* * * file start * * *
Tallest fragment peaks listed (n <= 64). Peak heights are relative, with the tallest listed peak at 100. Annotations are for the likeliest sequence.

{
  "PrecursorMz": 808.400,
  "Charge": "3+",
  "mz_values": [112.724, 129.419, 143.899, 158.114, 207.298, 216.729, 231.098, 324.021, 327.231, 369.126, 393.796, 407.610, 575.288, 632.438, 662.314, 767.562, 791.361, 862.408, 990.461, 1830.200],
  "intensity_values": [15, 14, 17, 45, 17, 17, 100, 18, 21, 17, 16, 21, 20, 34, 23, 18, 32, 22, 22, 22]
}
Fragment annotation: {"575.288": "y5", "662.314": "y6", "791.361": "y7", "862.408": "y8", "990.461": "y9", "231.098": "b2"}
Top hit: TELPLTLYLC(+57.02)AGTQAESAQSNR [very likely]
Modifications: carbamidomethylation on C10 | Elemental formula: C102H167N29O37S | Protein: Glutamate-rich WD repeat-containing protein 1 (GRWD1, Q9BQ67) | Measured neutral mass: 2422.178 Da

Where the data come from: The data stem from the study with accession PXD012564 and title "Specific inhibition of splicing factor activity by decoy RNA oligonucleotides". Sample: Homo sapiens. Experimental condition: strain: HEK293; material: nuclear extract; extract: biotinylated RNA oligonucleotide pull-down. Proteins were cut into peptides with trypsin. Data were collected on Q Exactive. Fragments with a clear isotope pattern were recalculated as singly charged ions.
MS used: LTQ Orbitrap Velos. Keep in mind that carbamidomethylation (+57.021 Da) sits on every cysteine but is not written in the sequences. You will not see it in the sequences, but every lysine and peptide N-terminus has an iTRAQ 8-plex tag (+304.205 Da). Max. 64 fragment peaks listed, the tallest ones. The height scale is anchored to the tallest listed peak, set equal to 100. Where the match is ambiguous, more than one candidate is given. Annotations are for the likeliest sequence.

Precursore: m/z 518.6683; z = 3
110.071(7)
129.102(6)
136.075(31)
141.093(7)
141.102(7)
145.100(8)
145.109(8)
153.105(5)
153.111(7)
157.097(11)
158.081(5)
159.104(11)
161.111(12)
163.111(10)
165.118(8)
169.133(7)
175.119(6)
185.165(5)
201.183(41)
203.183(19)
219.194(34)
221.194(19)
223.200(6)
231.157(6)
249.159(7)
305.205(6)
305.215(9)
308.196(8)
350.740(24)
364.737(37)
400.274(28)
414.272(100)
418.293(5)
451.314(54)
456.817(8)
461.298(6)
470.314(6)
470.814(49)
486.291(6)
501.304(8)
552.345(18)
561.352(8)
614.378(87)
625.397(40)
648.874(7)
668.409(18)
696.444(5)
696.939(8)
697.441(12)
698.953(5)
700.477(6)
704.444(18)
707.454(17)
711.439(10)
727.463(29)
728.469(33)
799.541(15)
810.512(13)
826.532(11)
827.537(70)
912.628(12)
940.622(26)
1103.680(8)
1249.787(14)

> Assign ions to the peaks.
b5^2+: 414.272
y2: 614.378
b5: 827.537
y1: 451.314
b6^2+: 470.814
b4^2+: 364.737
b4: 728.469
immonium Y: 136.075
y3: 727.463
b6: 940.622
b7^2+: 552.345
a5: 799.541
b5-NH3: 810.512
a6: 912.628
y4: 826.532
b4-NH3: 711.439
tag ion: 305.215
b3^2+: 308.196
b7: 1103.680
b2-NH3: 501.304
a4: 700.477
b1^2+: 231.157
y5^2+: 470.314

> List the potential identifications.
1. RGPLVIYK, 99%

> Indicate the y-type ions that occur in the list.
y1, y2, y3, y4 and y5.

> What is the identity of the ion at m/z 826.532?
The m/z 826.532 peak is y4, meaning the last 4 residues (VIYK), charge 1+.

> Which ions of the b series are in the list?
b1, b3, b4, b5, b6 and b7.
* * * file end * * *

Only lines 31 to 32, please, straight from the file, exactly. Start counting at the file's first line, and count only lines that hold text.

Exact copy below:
185.165(5)
201.183(41)